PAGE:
“Mommy, can I work for you when I grow up?”
This was one of the greatest compliments I’ve yet to receive and it came from my mini last week while we shopped for fabrics to create some of my products. It’s also one of the reasons I’m leaving my job in corporate America.
Since graduating college, I’ve worked as a teacher, claims adjuster/supervisor, HR generalist, meeting manager/conference planner, banker, bank manager, account manager, business analyst, and operations specialist. I’ve encountered overt racism, being passed over because of my eclectic nature, layoff, boredom and insane confusion as to why I’m hustling hard for others in positions that don’t utilize my strengths and they reap all the benefits. Instead of enduring it anymore while my girls are essentially raised by someone else, I’m chucking my deuces and staying home with my babies to build my own business.
I’m a little sad. Literally a little though. Throughout college and grad school I had the visions of me in some posh corner office doing something important making a lot of money. My reality is a perspective that was shared with me by one of my Spelman sisters: why continue to hustle hard for them when I can do it for myself and make more money doing what I WANT to do? This makes so much sense to me. But letting go of my vision of the sleek business woman was a little difficult.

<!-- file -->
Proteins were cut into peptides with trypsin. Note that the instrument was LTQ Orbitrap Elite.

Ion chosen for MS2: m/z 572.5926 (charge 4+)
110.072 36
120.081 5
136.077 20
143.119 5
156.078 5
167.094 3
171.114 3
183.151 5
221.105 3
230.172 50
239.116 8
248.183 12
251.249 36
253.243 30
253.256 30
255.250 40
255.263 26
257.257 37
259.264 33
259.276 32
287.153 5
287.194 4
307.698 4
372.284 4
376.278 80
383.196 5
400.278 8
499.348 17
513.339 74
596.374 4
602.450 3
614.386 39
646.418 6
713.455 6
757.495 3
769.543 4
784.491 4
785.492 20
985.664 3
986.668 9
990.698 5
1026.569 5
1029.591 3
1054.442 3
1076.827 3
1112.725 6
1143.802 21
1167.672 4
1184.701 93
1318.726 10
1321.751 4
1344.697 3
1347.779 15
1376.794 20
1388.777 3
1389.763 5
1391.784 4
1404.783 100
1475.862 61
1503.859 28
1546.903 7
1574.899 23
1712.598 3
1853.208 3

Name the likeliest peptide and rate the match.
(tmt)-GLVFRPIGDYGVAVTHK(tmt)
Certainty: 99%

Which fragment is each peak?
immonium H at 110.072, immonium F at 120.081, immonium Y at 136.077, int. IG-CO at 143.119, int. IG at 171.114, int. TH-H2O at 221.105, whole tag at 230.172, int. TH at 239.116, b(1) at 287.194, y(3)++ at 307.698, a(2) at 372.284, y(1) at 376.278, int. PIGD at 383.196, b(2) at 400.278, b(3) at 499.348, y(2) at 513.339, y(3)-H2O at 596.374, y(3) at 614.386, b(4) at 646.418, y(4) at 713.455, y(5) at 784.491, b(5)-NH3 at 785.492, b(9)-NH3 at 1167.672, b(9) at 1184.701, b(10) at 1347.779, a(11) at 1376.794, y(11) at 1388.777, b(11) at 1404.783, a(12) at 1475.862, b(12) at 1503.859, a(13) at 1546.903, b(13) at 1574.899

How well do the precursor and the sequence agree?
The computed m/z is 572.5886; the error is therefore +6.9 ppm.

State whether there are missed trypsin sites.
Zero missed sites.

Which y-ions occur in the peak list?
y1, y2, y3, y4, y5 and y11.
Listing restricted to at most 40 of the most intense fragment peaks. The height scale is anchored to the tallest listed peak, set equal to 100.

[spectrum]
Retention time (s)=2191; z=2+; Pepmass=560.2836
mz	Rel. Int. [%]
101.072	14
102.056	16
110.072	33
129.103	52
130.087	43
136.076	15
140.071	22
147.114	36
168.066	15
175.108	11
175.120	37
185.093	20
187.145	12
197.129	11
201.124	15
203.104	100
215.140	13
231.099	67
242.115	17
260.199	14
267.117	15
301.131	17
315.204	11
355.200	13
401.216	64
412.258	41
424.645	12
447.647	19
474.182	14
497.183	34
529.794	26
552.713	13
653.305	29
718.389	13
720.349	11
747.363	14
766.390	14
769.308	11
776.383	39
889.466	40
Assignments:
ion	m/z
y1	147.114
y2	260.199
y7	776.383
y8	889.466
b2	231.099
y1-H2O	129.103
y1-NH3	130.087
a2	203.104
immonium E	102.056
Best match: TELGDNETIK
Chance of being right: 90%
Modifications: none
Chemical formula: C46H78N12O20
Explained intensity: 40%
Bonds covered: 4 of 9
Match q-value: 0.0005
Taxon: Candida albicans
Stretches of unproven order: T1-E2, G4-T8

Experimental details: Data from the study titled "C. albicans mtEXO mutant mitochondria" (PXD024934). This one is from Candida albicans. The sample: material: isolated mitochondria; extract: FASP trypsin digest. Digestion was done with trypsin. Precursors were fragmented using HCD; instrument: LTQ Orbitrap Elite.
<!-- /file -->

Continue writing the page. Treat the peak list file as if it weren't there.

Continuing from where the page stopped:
My definition of success has changed. Not only has becoming a mother made me softer (thugs cry too), but random trips to Italy to go shoe shopping on a whim are no longer part of my definition of success (ok, maybe a little bit). I’m a mom of two little girls I love with all my heart and a wife to the most wonderful man in the world. Making a home for them IS part of my definition. Leaving a legacy for them is also part of this.
I don’t believe in being hypocritical. I always tell mini to chase her dreams and that she can be whatever she wanted to be. I want her to know that even the sky is the limit for her. But children see your actions and that’s what they follow–not your words. I want her to be great and walk with the confidence that she can do anything and everything. So that means I have to set the example. I can’t tell her to dream big when I’m over here settling for a check and complacency.
I’m tired of being basic and ready to be great. Let me be completely honest–I don’t matter at my job. My job doesn’t have any great impact on the greater welfare of the world. I’m not inspiring or helping anyone. It’s basic. I’m over it and ready to accomplish great things. I want to help and inspire and train and do more and be bigger–on my terms.
That’s what The Crunchy Mommy is for me. This is my platform to do what I want to do to help and inspire others. Being able to go full time with this and my family means the world to me. I have so many ideas and want to do so much. By the time my girls are old enough, there will be jobs for them if they want them. For the first time in my life my thinking isn’t “but what if I fail”.
All I can think about is flying!